Horses suffering from Equine Metabolic Syndrome (EMS) cannot regulate their blood insulin levels properly. After consuming meals high in sugars and starches, or what we call non-structural carbohydrates (NSC), horses with EMS experience above normal spikes in insulin that they have difficulty managing. This can lead to many dangerous health complications for EMS horses, with the most serious being laminitis. Thus, horse owners are forced to monitor their horse’s daily NSC intake and often ask our team if pastures are safe for their horses.

Is It Safe for Metabolic Horses to Be on Pasture?

Forage is the foundation of every horse’s diet and should be fed at a rate of 1.5 to 2.5% of a horse’s body weight per day. For example, a 1000-pound horse should receive 15 to 25 pounds of forage per day. This can either be in the form of hay or pasture.

Because the bulk of a horse’s daily feedstuff intake is forage, this is where most horses receive the majority of the NSC in their diets. Thus, strategies to reduce NSC intake in EMS horses has led to horse owners feeding expensive, bagged hay with a guaranteed low NSC level, soaking hay to reduce NSC levels, or seeking other low NSC alternatives in their horse’s diets. However, many horse owners wonder if pastures could be a safe option for their EMS horses.

The quick answer to whether or not pasture is safe for EMS horses is maybe, and only under certain conditions and with careful management. Even when following all of the precautions to limit NSC intake from pastures, pasture access may still provide more NSC than is appropriate for many horses with EMS. Things to consider and plan for when utilizing pastures for EMS horses are:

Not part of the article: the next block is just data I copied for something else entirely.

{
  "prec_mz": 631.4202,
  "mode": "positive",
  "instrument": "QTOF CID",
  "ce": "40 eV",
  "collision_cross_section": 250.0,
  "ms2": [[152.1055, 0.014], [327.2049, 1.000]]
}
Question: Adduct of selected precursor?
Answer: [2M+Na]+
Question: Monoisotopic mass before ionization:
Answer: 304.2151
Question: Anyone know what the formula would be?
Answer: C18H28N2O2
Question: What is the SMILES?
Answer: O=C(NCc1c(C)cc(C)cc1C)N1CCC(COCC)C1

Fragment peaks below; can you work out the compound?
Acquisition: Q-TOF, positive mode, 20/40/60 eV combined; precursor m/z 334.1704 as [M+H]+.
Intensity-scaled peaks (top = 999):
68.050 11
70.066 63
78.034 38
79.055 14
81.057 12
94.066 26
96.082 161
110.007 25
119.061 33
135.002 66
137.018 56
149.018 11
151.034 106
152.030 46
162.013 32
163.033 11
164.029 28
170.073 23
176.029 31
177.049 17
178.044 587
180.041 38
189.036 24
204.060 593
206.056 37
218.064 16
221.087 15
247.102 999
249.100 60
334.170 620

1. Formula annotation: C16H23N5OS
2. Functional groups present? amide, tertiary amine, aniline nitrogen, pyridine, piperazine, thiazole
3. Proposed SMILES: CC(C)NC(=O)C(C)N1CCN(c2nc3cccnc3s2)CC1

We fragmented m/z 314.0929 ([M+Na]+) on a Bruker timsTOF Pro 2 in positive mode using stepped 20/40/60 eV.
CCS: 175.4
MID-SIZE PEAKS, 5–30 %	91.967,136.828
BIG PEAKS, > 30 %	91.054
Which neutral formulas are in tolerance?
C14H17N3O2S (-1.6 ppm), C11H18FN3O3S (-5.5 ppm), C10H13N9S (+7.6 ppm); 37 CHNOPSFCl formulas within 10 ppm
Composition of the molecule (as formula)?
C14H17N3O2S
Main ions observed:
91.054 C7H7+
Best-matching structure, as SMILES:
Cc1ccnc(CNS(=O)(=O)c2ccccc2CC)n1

• The time-of-day EMS horses are allowed to graze on pasture.
  • Environmental temperatures during the night impacts pasture NSC levels.
  • Stress on plants can lead to high NSC levels.
  • Species of grasses and their associated NSC levels.
  • Limit intake or time on pasture to reduce NSC intake.

When to Allow Metabolic Horses to Graze
 
Since the levels of NSC in the plants of a horse pasture are dynamic and constantly changing, understanding when to allow grazing is critical. With careful management and observation, EMS horses can be allowed to graze on pastures with decreased risk, but it does not eliminate the risk.

The basic plant cycle is to accumulate NSC during the day through photosynthesis, with levels peaking in the late afternoon. Then, during the hours of darkness, the plant utilizes the stored NSC to continue its growth. Additionally, it is important to note that most of the NSC is stored at the base of the plant. Thus, the first factor in deciding to allow EMS horses to graze on pasture is the time of day. The optimal time to allow an EMS horse on a pasture would be early morning. It is advisable to take them off the pasture in the mid- to late morning before the plants have time to accumulate higher levels of NSC. On bright sunny days, with horses that are particularly sensitive to NSC, the allowable time on pasture should be severely limited or reduced all together.

The second factor of when to allow EMS horses to graze on pasture would be the time of year. This is because the growing season will impact the species of forages growing in horse pastures. Additionally, environmental temperatures can also influence NSC levels.  Spring and fall are the most dangerous times of year to allow EMS horses to graze unmanaged. This is when both warm- and cool-season forages are in their prime growing season. Thus, NSC levels tend to be higher during these times of year.